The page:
News / USA

New Generation Revolutionizes Environmental Activism

Internet, social networking help build global movements more quickly

Multimedia

Audio
Faiza Elmasry

Environmental activists have relied on public pressure, boycotts and confrontation to advance their cause over the past few decades. Now, a new generation of eco-warriors is revolutionizing environmental activism.

While traveling the globe campaigning against whaling, Emily Hunter met many innovative eco-warriors.

'The Next Eco-Warriors' shares the stories of a new generation of activists who tackle issues of climate change, marine conservation, the rainforest and other environmental concerns.
'The Next Eco-Warriors' shares the stories of a new generation of activists who tackle issues of climate change, marine conservation, the rainforest and other environmental concerns.

“There are people like Jamie Henn who used the Internet with 350.org, to mobilize and connect a global climate movement into being," says Hunter. "People like Tania Field, an African-American woman and single mother in the Bronx, New York, who used urban farming actually as a tool for change."

Field created a natural space for the community where neighbors could come together and build a project to get access to food.

"And a place where other women like herself could get training and workshops and really empower themselves,” says Hunter.

Hunter grew up with environmental activism. Her parents were co-founders of Greenpeace. Her father, Robert Hunter, led the first on-sea protest against whaling and campaigned against nuclear testing and climate change. Time magazine named him one of the Eco-Heroes of the 20th century. His daughter says the 21st century eco-movement is different.

“There is much more diversity going on than before. I feel like the faces and the voices are not just of white, rich people. It’s of people from all kinds of backgrounds and actually from all around the world.”

Emily Hunter, author of 'The Next Eco-Warriors'
Emily Hunter, author of 'The Next Eco-Warriors'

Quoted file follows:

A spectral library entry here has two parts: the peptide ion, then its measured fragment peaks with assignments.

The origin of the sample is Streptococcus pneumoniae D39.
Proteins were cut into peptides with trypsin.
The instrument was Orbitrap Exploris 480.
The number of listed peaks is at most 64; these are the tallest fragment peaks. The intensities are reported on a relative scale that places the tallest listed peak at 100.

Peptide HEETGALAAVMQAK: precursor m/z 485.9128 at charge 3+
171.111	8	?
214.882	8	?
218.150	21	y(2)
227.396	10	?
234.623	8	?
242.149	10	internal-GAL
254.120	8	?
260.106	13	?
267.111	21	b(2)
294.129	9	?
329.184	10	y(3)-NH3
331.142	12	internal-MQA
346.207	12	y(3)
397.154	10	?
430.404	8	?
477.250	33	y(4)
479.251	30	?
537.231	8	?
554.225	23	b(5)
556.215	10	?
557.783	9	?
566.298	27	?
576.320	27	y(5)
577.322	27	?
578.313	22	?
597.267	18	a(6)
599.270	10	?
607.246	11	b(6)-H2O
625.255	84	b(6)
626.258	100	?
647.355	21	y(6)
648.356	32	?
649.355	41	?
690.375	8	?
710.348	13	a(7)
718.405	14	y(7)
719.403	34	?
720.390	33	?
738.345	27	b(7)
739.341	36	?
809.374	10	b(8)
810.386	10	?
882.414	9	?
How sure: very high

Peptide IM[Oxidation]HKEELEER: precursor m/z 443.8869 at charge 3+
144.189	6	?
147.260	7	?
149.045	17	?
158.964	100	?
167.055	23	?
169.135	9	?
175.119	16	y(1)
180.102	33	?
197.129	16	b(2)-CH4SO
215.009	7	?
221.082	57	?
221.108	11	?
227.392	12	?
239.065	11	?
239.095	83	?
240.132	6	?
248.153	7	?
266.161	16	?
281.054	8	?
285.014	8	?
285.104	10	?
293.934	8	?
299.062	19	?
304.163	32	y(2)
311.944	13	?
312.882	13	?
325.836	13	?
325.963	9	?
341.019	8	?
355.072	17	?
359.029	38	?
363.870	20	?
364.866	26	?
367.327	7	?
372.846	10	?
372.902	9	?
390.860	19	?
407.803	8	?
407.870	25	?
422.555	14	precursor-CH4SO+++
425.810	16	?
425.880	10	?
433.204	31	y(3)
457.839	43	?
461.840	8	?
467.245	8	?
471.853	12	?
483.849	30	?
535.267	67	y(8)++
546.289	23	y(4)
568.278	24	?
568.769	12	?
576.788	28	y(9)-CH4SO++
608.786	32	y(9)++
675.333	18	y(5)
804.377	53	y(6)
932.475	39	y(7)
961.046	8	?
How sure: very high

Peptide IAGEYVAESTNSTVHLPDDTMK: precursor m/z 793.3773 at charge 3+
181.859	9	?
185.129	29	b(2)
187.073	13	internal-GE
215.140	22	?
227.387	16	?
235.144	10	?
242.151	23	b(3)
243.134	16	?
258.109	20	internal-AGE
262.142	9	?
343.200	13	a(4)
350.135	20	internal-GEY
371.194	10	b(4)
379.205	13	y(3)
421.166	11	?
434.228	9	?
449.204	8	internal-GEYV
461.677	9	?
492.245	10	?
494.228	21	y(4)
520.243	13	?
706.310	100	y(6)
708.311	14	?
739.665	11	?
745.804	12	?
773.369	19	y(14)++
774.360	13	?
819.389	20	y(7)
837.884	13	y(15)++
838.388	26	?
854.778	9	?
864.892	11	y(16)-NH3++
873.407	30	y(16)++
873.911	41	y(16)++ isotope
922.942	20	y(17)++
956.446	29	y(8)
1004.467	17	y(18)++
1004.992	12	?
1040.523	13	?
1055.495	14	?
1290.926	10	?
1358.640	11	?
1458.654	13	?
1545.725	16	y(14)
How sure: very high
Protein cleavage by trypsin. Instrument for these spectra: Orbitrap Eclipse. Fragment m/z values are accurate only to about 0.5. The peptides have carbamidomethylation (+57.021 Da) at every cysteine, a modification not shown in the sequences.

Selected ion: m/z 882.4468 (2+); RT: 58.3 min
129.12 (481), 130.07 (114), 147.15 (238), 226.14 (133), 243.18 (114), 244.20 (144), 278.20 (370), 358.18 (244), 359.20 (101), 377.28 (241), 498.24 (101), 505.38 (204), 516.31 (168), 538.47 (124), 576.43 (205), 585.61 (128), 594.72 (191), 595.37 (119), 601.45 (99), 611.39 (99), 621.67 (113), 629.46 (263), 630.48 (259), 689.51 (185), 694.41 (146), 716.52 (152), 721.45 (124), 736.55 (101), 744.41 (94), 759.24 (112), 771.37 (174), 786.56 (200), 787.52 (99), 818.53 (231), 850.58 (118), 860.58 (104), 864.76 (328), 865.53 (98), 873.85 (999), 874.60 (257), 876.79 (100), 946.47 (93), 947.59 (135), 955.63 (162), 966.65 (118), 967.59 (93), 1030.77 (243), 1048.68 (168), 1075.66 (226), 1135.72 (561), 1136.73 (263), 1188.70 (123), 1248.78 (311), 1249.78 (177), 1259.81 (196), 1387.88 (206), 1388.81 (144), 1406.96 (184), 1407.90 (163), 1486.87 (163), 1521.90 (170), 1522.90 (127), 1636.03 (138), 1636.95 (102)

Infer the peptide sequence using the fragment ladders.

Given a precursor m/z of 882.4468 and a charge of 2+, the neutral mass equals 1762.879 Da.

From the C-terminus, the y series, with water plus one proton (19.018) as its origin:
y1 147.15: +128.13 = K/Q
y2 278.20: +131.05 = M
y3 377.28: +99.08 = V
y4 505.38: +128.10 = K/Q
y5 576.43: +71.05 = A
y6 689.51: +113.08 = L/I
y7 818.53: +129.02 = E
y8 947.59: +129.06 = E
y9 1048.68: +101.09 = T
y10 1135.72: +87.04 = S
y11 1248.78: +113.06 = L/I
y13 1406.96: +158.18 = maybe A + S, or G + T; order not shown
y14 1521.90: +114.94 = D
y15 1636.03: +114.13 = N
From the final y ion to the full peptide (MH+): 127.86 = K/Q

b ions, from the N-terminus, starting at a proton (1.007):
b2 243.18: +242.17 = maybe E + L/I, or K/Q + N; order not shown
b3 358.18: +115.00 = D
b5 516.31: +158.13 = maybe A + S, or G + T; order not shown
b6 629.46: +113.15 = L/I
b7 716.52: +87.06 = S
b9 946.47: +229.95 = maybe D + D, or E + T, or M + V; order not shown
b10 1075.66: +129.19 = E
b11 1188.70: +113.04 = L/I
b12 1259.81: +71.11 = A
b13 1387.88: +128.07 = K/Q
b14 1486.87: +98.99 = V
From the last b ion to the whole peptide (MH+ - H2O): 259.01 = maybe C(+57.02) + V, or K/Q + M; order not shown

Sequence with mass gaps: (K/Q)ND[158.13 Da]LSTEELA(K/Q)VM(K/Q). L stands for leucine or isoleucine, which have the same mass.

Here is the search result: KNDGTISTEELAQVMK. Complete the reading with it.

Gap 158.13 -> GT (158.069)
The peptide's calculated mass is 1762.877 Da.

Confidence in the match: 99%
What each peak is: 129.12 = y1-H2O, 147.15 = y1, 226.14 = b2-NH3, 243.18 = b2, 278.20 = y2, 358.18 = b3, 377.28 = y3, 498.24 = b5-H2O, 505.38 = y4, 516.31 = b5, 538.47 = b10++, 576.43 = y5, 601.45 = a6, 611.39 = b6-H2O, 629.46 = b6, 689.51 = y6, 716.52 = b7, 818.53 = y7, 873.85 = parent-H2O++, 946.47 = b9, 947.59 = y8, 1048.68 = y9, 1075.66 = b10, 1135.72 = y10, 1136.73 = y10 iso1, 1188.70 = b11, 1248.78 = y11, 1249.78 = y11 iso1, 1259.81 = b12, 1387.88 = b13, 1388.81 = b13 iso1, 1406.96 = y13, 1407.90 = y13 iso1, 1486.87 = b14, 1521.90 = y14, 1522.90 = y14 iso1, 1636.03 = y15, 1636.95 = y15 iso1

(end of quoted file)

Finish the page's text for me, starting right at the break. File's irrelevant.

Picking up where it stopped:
Hunter asked 22 of those people to write their own stories for a new book. In "The Next Eco-Warriors," Kenyan Kevin Ochieng, 24, tells of leading 5,000 young people in a march up Mt. Kenya to draw attention to the problem of climate change and demand government action against global warming.  

Chinese activist Wen Bo writes of raising awareness about protecting the environment.

“He gathered students on environmental issues. That was just after the Tiananmen Square had occurred. So this is a very risky thing to be doing around that time," says Hunter. "They just did a very peaceful tour to a wilderness area in Yunan that was an unprotected area. It was being hacked down and being logged to destruction, killing a lot of biodiversity in this region and destroying cultures that were there too. So by just...highlighting the issue, they were actually able to expose it enough that the Chinese government later put protection laws to protect the Yunan wilderness area.”

While women have always been part of the environmental movement, Hunter says, more are taking a leading role today. One example is Elizabeth Redmond, who uses innovation to create a flooring system that you can walk on to generate power.

“For a long time I was really putting the idea out there and getting a lot of traction in the press and seeking to inspire and educate people about this possibility as the future of energy,” Redmond says.

The surfaces created by Redmond’s company, PowerLeap, use piezoelectricity, which converts the vibrations from walking, dancing or running into energy that can be stored for future use.

In "The Next Eco-Warriors," Native American activist Enie Begaye shares the story behind the Black Mesa Coalition, an inter-tribal, inter-ethnic organization founded to end strip mining on the Navaho reservation’s land in Northern Arizona.

“It does have environmental effects on the land and that pollution of the land, air and water, but it also had really cultural and social effects for us in this area, Black Mesa,” says Begaye.